I have so many memories surrounding textiles (is it an accident "textile" and "texture" start the same way?) The pink-rose blanket...the felt-dot picture on the box springs I'd pick at when I was bored or couldn't sleep...turning washcloths into dolphins and mermaids in the tub...that wonderful '20s-looking dress I wore to the petting zoo and a goat chewed up the skirt...chenille bumps on the bedspread...Grandma's quilts...
Mom sewed all our clothes. It wasn't a huge big deal back then, when all the girls learned Home Economics and the boys learned how to build cars. It does mean that some of my earliest memories involve the racks at House of Fabrics. I'd close my eyes, stretch out my arms and sweep down the rows of bolts of cloth, feeler-finger senses activated. When something wonderful touched me, I'd open my eyes to see: Yes? No? Ooh, wrong color. Close eyes and keep feeling. When I found the one perfect enough to love, I could stare at it and run my hands over it, and marvel over it. Not that I'd be allowed to *have* anything my fingers and eyes adored, of course, because I wasn't doing the sewing (or the buying). Besides, I was, like, 3.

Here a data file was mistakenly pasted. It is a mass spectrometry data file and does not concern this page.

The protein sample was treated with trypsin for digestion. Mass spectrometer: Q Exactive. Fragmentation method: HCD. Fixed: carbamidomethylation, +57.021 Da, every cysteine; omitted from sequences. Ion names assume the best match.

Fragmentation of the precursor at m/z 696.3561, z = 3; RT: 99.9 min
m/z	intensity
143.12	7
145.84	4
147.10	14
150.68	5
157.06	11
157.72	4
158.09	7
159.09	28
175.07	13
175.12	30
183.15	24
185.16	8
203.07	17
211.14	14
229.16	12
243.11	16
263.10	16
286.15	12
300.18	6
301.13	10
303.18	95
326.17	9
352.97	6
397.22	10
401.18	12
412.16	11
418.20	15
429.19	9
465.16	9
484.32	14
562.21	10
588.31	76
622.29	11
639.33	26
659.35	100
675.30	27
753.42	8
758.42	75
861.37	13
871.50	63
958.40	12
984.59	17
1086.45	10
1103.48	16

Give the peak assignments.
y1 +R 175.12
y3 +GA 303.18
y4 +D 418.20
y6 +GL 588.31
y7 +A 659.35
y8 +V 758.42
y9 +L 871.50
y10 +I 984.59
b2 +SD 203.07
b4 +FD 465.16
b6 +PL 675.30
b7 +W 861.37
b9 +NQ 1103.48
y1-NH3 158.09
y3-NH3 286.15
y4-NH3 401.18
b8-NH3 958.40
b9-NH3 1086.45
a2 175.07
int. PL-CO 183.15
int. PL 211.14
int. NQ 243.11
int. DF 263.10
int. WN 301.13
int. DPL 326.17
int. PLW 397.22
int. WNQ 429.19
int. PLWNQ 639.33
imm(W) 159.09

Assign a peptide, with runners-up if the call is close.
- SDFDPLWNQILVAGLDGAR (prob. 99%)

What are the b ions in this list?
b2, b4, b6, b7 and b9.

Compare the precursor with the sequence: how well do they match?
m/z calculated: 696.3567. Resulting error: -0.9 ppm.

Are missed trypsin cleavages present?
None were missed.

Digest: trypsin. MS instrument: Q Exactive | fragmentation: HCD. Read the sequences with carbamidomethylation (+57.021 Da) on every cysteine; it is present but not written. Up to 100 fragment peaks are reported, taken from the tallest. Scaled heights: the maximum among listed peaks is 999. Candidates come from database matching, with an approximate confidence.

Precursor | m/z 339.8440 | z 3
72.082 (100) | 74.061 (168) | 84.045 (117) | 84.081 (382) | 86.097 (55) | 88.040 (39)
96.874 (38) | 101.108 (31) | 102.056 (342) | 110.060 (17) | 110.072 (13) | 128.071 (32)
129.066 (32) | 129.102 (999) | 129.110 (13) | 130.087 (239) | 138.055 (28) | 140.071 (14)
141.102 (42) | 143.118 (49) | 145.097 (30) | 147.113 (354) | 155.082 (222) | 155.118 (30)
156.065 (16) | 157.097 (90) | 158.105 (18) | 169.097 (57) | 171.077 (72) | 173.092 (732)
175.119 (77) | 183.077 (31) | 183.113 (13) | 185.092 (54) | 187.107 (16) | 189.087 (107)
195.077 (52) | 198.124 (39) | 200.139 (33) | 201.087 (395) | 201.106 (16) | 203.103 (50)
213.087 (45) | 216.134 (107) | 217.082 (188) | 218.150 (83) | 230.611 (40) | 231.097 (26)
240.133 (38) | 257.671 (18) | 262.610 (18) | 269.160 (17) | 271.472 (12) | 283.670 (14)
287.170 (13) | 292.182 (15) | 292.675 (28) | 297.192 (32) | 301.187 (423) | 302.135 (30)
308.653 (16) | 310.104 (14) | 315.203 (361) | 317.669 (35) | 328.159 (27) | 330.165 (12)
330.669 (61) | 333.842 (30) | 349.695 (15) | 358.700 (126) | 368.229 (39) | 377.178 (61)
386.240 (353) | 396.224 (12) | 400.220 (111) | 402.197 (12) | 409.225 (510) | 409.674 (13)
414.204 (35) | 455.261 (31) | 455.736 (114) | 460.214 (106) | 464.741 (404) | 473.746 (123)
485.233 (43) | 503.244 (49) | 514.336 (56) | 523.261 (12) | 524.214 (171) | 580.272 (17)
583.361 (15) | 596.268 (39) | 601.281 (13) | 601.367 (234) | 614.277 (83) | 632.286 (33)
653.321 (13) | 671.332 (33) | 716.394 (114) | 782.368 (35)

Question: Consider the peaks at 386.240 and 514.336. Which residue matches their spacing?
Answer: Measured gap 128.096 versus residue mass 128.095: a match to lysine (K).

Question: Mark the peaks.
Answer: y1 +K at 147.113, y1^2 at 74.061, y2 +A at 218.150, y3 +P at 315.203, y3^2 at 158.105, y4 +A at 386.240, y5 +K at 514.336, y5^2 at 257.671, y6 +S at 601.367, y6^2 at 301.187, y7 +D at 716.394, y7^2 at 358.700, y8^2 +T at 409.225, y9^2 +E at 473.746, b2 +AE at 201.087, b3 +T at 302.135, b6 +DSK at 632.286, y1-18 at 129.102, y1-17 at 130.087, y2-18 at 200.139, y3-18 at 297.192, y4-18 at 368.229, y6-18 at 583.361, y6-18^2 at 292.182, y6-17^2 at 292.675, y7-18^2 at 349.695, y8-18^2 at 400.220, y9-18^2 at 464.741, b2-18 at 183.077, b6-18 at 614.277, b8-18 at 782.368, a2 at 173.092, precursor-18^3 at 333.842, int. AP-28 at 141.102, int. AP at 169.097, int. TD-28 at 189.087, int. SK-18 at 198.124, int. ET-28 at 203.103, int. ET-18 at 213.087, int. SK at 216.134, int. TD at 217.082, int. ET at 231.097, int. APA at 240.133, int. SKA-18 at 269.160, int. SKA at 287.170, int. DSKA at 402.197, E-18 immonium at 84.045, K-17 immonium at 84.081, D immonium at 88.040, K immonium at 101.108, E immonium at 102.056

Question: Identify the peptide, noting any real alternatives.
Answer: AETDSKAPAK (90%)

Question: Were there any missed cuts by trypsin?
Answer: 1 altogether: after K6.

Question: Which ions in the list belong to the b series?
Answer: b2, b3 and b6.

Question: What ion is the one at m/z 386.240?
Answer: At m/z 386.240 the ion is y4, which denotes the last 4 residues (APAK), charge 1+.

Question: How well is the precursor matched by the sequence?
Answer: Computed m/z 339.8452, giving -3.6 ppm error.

Sometimes Mom would find a great bargain and buy the whole bolt. Mom and my sister and I got the same dress in the same fabric. We were triplets!! Nesting dolls! So Cute! Thank heaven I didn't have any brothers: they'd grow up with even worse identity issues than I have.
But the fabric store was like ... uh ... well, okay not Disneyland, because NOTHING is like Disneyland (not even other Disneylands)....maybe more like the old Knott's Berry Farm, before they put in any rides. A fun place to wander and fantasize and wonder while staring at things with no apparent purpose (I'm lookin' at you, Notions Wall).
And like the rides at Disneyland, I took it for granted they'd always be there. Some fabric chain had a presence in every shopping center; even the Singer store held a few token bolts; craft stores all over; warehouse-style monstrosities downtown; whole blocks in LA devoted to cloth -- and as a fiber artist may I also take this opportunity to decry the loss of a hardware store on every corner.
Later, I tried to learn how to sew, honestly, but failed; my mom and series of Home Ec teachers can attest to that. Frustrating thing about sewing one's clothing, or costumes, as I got into later: when you start, there's no guarantee the finished product will fit properly or look as good as you pictured. I have trouble sewing a straight seam, forget matching corners on a quilt! So many UFO's tossed into a corner, cuss words trailing after them -- until I decided to make cloth instead.
Fabric is Fabulous.